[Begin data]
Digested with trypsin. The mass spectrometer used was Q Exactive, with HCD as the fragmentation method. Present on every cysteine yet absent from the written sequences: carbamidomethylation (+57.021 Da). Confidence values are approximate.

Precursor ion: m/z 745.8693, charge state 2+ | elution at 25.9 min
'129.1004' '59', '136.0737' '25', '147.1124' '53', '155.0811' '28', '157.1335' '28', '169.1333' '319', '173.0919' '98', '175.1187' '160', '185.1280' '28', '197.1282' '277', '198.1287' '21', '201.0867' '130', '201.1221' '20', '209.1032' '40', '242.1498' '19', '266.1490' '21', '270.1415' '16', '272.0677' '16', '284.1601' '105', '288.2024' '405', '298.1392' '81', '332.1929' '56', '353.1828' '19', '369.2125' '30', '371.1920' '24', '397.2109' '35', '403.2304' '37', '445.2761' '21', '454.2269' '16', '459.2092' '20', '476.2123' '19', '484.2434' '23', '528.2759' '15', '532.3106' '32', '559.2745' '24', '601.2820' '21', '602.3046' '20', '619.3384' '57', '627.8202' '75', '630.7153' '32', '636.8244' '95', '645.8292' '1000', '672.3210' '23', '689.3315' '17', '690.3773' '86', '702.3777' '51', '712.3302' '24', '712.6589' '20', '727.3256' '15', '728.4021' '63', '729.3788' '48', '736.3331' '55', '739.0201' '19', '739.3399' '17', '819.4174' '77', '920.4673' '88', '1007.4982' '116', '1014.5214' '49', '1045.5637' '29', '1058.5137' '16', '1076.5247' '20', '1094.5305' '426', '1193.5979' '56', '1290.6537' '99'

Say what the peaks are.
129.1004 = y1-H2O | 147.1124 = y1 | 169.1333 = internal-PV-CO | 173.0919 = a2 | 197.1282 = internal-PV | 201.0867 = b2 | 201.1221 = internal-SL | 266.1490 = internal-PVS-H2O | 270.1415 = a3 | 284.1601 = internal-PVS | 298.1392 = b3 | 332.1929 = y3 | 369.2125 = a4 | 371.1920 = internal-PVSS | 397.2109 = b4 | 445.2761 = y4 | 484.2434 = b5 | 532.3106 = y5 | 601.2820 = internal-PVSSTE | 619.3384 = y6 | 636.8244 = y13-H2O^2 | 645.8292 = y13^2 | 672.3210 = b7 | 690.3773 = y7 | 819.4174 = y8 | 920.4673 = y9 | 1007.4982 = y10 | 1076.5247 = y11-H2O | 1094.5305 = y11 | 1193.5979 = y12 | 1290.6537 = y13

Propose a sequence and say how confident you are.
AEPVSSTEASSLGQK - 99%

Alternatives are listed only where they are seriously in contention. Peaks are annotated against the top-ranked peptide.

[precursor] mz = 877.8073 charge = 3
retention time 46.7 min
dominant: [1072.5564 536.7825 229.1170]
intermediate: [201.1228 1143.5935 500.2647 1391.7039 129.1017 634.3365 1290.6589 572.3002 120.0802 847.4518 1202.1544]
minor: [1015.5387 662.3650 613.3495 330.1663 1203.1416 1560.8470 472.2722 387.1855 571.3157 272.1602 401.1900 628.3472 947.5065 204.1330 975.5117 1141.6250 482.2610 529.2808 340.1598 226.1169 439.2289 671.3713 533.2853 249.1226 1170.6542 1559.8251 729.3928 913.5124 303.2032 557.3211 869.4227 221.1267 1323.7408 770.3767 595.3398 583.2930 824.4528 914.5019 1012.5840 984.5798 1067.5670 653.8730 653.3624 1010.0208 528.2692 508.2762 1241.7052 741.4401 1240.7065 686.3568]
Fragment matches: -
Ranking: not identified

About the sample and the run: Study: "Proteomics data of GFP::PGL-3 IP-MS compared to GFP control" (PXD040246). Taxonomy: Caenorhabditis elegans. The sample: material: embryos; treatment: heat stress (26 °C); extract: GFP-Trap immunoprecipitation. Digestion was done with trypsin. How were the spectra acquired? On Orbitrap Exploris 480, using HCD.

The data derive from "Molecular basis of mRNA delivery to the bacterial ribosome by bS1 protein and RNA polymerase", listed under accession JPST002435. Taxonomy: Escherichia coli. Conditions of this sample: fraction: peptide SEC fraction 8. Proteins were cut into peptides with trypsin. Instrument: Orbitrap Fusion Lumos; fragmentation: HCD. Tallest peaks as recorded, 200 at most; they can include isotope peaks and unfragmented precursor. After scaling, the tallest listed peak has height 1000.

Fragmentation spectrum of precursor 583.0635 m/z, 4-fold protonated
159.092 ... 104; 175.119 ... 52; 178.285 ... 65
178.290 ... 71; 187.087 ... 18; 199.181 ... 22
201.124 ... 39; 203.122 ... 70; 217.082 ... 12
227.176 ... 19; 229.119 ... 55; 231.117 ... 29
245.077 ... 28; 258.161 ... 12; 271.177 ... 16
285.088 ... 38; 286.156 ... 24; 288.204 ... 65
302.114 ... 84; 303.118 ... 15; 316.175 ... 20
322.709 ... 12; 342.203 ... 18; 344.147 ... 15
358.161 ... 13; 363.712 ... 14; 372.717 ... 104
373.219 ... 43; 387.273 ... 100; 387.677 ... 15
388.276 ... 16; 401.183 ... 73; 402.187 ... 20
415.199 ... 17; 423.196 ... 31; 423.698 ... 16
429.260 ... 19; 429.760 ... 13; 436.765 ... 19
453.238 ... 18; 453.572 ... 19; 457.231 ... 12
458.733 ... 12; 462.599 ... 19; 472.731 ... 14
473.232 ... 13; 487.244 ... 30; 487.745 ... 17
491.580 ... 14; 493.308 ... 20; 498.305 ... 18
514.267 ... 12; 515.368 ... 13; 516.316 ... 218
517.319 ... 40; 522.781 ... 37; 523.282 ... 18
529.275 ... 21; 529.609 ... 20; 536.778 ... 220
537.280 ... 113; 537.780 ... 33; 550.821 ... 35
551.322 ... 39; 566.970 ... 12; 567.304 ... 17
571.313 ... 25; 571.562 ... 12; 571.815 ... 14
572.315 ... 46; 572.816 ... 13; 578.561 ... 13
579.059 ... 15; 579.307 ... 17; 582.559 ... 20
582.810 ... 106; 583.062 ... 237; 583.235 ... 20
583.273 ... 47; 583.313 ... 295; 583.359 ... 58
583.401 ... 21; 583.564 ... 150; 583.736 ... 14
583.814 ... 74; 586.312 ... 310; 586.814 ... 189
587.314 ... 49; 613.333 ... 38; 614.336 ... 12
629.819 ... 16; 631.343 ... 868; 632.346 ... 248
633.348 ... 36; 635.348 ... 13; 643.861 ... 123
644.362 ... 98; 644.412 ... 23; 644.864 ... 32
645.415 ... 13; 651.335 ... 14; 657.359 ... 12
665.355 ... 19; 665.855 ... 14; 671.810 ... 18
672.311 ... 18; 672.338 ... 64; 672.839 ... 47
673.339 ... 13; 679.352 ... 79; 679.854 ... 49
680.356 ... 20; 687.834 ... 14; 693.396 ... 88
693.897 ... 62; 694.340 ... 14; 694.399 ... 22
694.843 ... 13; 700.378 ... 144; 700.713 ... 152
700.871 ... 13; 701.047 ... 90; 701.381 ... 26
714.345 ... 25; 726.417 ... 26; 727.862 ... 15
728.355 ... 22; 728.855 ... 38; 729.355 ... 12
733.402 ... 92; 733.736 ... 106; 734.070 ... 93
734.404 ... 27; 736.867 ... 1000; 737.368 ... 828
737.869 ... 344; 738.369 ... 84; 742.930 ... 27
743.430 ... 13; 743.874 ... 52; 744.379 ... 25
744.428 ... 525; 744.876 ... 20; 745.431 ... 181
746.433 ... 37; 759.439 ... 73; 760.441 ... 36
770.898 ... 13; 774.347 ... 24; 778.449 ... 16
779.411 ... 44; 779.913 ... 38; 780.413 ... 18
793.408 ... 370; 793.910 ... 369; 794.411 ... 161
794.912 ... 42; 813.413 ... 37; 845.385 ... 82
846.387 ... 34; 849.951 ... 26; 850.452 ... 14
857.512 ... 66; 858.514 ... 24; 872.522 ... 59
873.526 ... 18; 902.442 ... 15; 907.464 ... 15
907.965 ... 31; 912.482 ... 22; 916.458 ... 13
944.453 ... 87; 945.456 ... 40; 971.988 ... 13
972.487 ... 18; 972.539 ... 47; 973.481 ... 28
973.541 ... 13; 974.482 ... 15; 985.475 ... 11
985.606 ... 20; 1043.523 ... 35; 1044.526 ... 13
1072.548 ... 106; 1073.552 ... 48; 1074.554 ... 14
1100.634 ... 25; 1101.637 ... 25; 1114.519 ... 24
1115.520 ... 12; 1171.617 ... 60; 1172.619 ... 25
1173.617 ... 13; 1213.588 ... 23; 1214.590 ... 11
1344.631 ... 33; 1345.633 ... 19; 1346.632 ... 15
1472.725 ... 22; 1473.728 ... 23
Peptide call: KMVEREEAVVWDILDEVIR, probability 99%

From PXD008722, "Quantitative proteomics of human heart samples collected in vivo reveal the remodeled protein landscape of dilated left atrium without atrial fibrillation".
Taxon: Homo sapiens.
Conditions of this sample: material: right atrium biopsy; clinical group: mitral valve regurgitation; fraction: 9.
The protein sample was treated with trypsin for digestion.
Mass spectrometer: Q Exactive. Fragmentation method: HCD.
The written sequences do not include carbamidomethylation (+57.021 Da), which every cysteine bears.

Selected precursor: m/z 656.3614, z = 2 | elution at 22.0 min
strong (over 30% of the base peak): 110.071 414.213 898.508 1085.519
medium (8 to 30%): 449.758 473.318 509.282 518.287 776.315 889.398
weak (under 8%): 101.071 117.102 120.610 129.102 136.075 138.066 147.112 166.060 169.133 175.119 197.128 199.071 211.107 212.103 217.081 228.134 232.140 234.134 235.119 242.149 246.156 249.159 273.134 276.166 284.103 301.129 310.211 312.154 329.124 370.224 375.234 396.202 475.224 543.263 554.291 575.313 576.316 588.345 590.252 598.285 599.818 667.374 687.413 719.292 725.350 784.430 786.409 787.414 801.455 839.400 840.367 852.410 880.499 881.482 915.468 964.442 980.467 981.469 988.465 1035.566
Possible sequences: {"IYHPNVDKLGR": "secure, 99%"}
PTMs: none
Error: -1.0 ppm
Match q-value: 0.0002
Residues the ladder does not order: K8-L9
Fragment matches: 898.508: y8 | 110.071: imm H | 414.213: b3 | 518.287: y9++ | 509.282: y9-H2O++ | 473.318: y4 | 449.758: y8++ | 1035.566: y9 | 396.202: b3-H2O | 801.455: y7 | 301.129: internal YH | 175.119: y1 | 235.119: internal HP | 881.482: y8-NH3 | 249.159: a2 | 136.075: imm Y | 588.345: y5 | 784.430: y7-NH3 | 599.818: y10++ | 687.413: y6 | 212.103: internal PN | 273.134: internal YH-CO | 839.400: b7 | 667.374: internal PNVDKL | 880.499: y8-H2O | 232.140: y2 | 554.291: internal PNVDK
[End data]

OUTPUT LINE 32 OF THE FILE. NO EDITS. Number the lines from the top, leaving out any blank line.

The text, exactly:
453.238 ... 18; 453.572 ... 19; 457.231 ... 12